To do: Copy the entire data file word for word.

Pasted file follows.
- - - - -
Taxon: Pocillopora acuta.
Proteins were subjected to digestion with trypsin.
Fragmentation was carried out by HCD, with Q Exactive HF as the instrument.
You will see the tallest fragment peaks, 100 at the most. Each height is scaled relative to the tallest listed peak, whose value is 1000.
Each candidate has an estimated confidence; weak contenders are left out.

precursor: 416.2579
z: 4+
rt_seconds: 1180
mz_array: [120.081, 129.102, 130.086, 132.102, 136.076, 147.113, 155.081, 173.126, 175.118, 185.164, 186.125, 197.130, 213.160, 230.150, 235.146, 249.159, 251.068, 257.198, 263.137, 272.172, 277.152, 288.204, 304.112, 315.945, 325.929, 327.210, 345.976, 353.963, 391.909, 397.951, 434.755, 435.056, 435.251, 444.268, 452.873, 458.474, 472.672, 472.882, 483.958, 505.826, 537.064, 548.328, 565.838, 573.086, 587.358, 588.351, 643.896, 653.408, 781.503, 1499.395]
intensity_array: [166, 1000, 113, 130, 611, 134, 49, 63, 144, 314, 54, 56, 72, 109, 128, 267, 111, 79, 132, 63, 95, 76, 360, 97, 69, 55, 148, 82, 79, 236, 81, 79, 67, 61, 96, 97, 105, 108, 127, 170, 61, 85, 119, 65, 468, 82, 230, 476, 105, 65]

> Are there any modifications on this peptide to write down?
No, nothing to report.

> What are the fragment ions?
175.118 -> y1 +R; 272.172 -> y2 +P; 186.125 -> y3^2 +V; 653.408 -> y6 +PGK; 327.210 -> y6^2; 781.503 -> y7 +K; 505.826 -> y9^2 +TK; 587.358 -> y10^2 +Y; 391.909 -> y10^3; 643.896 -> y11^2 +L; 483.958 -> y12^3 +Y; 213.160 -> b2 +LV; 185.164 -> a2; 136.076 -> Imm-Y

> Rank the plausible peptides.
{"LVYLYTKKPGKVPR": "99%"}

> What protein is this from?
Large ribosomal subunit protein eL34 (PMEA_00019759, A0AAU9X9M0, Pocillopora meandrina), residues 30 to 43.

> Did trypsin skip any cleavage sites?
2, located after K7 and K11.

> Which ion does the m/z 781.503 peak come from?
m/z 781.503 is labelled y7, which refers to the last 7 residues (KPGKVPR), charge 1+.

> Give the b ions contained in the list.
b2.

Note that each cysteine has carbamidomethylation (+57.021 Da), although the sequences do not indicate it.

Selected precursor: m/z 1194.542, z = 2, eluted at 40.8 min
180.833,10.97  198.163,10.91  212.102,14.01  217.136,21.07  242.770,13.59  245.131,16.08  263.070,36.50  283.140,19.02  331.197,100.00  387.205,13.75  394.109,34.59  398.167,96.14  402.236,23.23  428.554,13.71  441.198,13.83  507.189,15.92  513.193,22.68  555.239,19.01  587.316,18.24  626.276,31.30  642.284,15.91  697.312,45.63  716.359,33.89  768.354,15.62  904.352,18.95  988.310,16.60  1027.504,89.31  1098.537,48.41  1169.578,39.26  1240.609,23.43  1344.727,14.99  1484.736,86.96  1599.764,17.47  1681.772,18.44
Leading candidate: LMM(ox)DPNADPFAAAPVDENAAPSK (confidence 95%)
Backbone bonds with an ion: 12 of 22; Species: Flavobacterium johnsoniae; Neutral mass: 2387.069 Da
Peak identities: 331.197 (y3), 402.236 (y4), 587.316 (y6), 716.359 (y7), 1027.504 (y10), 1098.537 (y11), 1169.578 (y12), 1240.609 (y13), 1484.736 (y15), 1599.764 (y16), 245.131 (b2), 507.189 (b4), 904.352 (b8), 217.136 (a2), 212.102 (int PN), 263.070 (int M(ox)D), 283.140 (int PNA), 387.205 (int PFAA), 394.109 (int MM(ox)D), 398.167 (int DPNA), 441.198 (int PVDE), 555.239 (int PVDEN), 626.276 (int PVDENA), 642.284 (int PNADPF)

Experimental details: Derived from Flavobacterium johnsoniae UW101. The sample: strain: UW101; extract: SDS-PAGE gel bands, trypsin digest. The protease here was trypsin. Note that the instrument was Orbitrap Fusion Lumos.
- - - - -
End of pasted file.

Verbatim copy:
Taxon: Pocillopora acuta.
Proteins were subjected to digestion with trypsin.
Fragmentation was carried out by HCD, with Q Exactive HF as the instrument.
You will see the tallest fragment peaks, 100 at the most. Each height is scaled relative to the tallest listed peak, whose value is 1000.
Each candidate has an estimated confidence; weak contenders are left out.

precursor: 416.2579
z: 4+
rt_seconds: 1180
mz_array: [120.081, 129.102, 130.086, 132.102, 136.076, 147.113, 155.081, 173.126, 175.118, 185.164, 186.125, 197.130, 213.160, 230.150, 235.146, 249.159, 251.068, 257.198, 263.137, 272.172, 277.152, 288.204, 304.112, 315.945, 325.929, 327.210, 345.976, 353.963, 391.909, 397.951, 434.755, 435.056, 435.251, 444.268, 452.873, 458.474, 472.672, 472.882, 483.958, 505.826, 537.064, 548.328, 565.838, 573.086, 587.358, 588.351, 643.896, 653.408, 781.503, 1499.395]
intensity_array: [166, 1000, 113, 130, 611, 134, 49, 63, 144, 314, 54, 56, 72, 109, 128, 267, 111, 79, 132, 63, 95, 76, 360, 97, 69, 55, 148, 82, 79, 236, 81, 79, 67, 61, 96, 97, 105, 108, 127, 170, 61, 85, 119, 65, 468, 82, 230, 476, 105, 65]

> Are there any modifications on this peptide to write down?
No, nothing to report.

> What are the fragment ions?
175.118 -> y1 +R; 272.172 -> y2 +P; 186.125 -> y3^2 +V; 653.408 -> y6 +PGK; 327.210 -> y6^2; 781.503 -> y7 +K; 505.826 -> y9^2 +TK; 587.358 -> y10^2 +Y; 391.909 -> y10^3; 643.896 -> y11^2 +L; 483.958 -> y12^3 +Y; 213.160 -> b2 +LV; 185.164 -> a2; 136.076 -> Imm-Y

> Rank the plausible peptides.
{"LVYLYTKKPGKVPR": "99%"}

> What protein is this from?
Large ribosomal subunit protein eL34 (PMEA_00019759, A0AAU9X9M0, Pocillopora meandrina), residues 30 to 43.

> Did trypsin skip any cleavage sites?
2, located after K7 and K11.

> Which ion does the m/z 781.503 peak come from?
m/z 781.503 is labelled y7, which refers to the last 7 residues (KPGKVPR), charge 1+.

> Give the b ions contained in the list.
b2.

Note that each cysteine has carbamidomethylation (+57.021 Da), although the sequences do not indicate it.

Selected precursor: m/z 1194.542, z = 2, eluted at 40.8 min
180.833,10.97  198.163,10.91  212.102,14.01  217.136,21.07  242.770,13.59  245.131,16.08  263.070,36.50  283.140,19.02  331.197,100.00  387.205,13.75  394.109,34.59  398.167,96.14  402.236,23.23  428.554,13.71  441.198,13.83  507.189,15.92  513.193,22.68  555.239,19.01  587.316,18.24  626.276,31.30  642.284,15.91  697.312,45.63  716.359,33.89  768.354,15.62  904.352,18.95  988.310,16.60  1027.504,89.31  1098.537,48.41  1169.578,39.26  1240.609,23.43  1344.727,14.99  1484.736,86.96  1599.764,17.47  1681.772,18.44
Leading candidate: LMM(ox)DPNADPFAAAPVDENAAPSK (confidence 95%)
Backbone bonds with an ion: 12 of 22; Species: Flavobacterium johnsoniae; Neutral mass: 2387.069 Da
Peak identities: 331.197 (y3), 402.236 (y4), 587.316 (y6), 716.359 (y7), 1027.504 (y10), 1098.537 (y11), 1169.578 (y12), 1240.609 (y13), 1484.736 (y15), 1599.764 (y16), 245.131 (b2), 507.189 (b4), 904.352 (b8), 217.136 (a2), 212.102 (int PN), 263.070 (int M(ox)D), 283.140 (int PNA), 387.205 (int PFAA), 394.109 (int MM(ox)D), 398.167 (int DPNA), 441.198 (int PVDE), 555.239 (int PVDEN), 626.276 (int PVDENA), 642.284 (int PNADPF)

Experimental details: Derived from Flavobacterium johnsoniae UW101. The sample: strain: UW101; extract: SDS-PAGE gel bands, trypsin digest. The protease here was trypsin. Note that the instrument was Orbitrap Fusion Lumos.